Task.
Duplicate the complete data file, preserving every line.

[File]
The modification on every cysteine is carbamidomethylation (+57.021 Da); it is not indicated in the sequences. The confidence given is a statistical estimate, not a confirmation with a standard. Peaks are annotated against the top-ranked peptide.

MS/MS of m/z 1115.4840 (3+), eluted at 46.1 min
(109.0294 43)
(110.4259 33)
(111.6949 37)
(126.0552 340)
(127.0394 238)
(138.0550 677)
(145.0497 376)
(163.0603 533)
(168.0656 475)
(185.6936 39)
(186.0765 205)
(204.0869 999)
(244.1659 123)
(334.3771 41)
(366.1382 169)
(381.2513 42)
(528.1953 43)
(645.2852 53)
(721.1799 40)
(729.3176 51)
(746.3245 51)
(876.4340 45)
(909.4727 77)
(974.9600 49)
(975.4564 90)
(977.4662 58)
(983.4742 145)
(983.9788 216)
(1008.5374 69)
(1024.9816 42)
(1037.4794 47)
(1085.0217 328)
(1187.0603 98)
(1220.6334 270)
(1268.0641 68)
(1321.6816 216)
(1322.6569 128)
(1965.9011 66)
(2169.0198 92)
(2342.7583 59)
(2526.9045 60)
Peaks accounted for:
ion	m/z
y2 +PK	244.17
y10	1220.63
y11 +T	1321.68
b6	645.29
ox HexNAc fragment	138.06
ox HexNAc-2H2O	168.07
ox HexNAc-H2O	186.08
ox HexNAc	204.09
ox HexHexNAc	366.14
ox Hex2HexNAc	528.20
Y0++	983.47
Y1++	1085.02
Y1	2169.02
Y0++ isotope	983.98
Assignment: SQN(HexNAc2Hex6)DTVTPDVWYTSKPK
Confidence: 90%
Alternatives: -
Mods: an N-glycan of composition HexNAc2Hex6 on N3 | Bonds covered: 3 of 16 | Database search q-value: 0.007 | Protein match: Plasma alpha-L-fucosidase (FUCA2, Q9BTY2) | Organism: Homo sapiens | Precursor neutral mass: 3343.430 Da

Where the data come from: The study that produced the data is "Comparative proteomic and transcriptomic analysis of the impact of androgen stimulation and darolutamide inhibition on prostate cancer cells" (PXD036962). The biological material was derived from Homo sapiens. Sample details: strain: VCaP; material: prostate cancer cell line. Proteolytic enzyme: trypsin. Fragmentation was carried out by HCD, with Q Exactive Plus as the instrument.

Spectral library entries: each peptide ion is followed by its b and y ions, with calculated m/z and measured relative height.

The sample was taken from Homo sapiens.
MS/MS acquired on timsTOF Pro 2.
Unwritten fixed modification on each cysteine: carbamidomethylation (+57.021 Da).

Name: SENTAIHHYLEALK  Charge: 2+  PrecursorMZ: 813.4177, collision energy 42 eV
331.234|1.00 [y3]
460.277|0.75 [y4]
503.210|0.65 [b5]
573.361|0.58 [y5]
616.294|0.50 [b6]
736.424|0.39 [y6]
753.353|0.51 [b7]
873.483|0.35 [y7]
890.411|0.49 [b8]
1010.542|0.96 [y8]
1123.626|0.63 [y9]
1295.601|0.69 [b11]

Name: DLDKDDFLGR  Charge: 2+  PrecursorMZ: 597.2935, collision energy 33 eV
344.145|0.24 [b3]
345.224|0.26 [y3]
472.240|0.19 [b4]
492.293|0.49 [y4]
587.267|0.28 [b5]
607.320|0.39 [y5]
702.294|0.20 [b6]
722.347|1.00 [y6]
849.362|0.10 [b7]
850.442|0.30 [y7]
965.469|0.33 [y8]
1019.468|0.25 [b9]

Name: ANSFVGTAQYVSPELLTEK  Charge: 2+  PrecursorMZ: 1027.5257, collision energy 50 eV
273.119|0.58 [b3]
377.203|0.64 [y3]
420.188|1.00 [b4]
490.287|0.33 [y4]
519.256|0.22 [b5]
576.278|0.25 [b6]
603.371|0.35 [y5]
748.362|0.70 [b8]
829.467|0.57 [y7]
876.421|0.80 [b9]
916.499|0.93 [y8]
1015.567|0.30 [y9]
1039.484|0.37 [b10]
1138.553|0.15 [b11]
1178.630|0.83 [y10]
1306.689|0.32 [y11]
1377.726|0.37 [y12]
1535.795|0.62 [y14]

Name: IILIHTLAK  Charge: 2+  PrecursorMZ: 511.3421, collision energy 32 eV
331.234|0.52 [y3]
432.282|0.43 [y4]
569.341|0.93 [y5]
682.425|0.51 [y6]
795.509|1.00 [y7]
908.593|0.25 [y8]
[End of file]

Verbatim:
The modification on every cysteine is carbamidomethylation (+57.021 Da); it is not indicated in the sequences. The confidence given is a statistical estimate, not a confirmation with a standard. Peaks are annotated against the top-ranked peptide.

MS/MS of m/z 1115.4840 (3+), eluted at 46.1 min
(109.0294 43)
(110.4259 33)
(111.6949 37)
(126.0552 340)
(127.0394 238)
(138.0550 677)
(145.0497 376)
(163.0603 533)
(168.0656 475)
(185.6936 39)
(186.0765 205)
(204.0869 999)
(244.1659 123)
(334.3771 41)
(366.1382 169)
(381.2513 42)
(528.1953 43)
(645.2852 53)
(721.1799 40)
(729.3176 51)
(746.3245 51)
(876.4340 45)
(909.4727 77)
(974.9600 49)
(975.4564 90)
(977.4662 58)
(983.4742 145)
(983.9788 216)
(1008.5374 69)
(1024.9816 42)
(1037.4794 47)
(1085.0217 328)
(1187.0603 98)
(1220.6334 270)
(1268.0641 68)
(1321.6816 216)
(1322.6569 128)
(1965.9011 66)
(2169.0198 92)
(2342.7583 59)
(2526.9045 60)
Peaks accounted for:
ion	m/z
y2 +PK	244.17
y10	1220.63
y11 +T	1321.68
b6	645.29
ox HexNAc fragment	138.06
ox HexNAc-2H2O	168.07
ox HexNAc-H2O	186.08
ox HexNAc	204.09
ox HexHexNAc	366.14
ox Hex2HexNAc	528.20
Y0++	983.47
Y1++	1085.02
Y1	2169.02
Y0++ isotope	983.98
Assignment: SQN(HexNAc2Hex6)DTVTPDVWYTSKPK
Confidence: 90%
Alternatives: -
Mods: an N-glycan of composition HexNAc2Hex6 on N3 | Bonds covered: 3 of 16 | Database search q-value: 0.007 | Protein match: Plasma alpha-L-fucosidase (FUCA2, Q9BTY2) | Organism: Homo sapiens | Precursor neutral mass: 3343.430 Da

Where the data come from: The study that produced the data is "Comparative proteomic and transcriptomic analysis of the impact of androgen stimulation and darolutamide inhibition on prostate cancer cells" (PXD036962). The biological material was derived from Homo sapiens. Sample details: strain: VCaP; material: prostate cancer cell line. Proteolytic enzyme: trypsin. Fragmentation was carried out by HCD, with Q Exactive Plus as the instrument.

Spectral library entries: each peptide ion is followed by its b and y ions, with calculated m/z and measured relative height.

The sample was taken from Homo sapiens.
MS/MS acquired on timsTOF Pro 2.
Unwritten fixed modification on each cysteine: carbamidomethylation (+57.021 Da).

Name: SENTAIHHYLEALK  Charge: 2+  PrecursorMZ: 813.4177, collision energy 42 eV
331.234|1.00 [y3]
460.277|0.75 [y4]
503.210|0.65 [b5]
573.361|0.58 [y5]
616.294|0.50 [b6]
736.424|0.39 [y6]
753.353|0.51 [b7]
873.483|0.35 [y7]
890.411|0.49 [b8]
1010.542|0.96 [y8]
1123.626|0.63 [y9]
1295.601|0.69 [b11]

Name: DLDKDDFLGR  Charge: 2+  PrecursorMZ: 597.2935, collision energy 33 eV
344.145|0.24 [b3]
345.224|0.26 [y3]
472.240|0.19 [b4]
492.293|0.49 [y4]
587.267|0.28 [b5]
607.320|0.39 [y5]
702.294|0.20 [b6]
722.347|1.00 [y6]
849.362|0.10 [b7]
850.442|0.30 [y7]
965.469|0.33 [y8]
1019.468|0.25 [b9]

Name: ANSFVGTAQYVSPELLTEK  Charge: 2+  PrecursorMZ: 1027.5257, collision energy 50 eV
273.119|0.58 [b3]
377.203|0.64 [y3]
420.188|1.00 [b4]
490.287|0.33 [y4]
519.256|0.22 [b5]
576.278|0.25 [b6]
603.371|0.35 [y5]
748.362|0.70 [b8]
829.467|0.57 [y7]
876.421|0.80 [b9]
916.499|0.93 [y8]
1015.567|0.30 [y9]
1039.484|0.37 [b10]
1138.553|0.15 [b11]
1178.630|0.83 [y10]
1306.689|0.32 [y11]
1377.726|0.37 [y12]
1535.795|0.62 [y14]

Name: IILIHTLAK  Charge: 2+  PrecursorMZ: 511.3421, collision energy 32 eV
331.234|0.52 [y3]
432.282|0.43 [y4]
569.341|0.93 [y5]
682.425|0.51 [y6]
795.509|1.00 [y7]
908.593|0.25 [y8]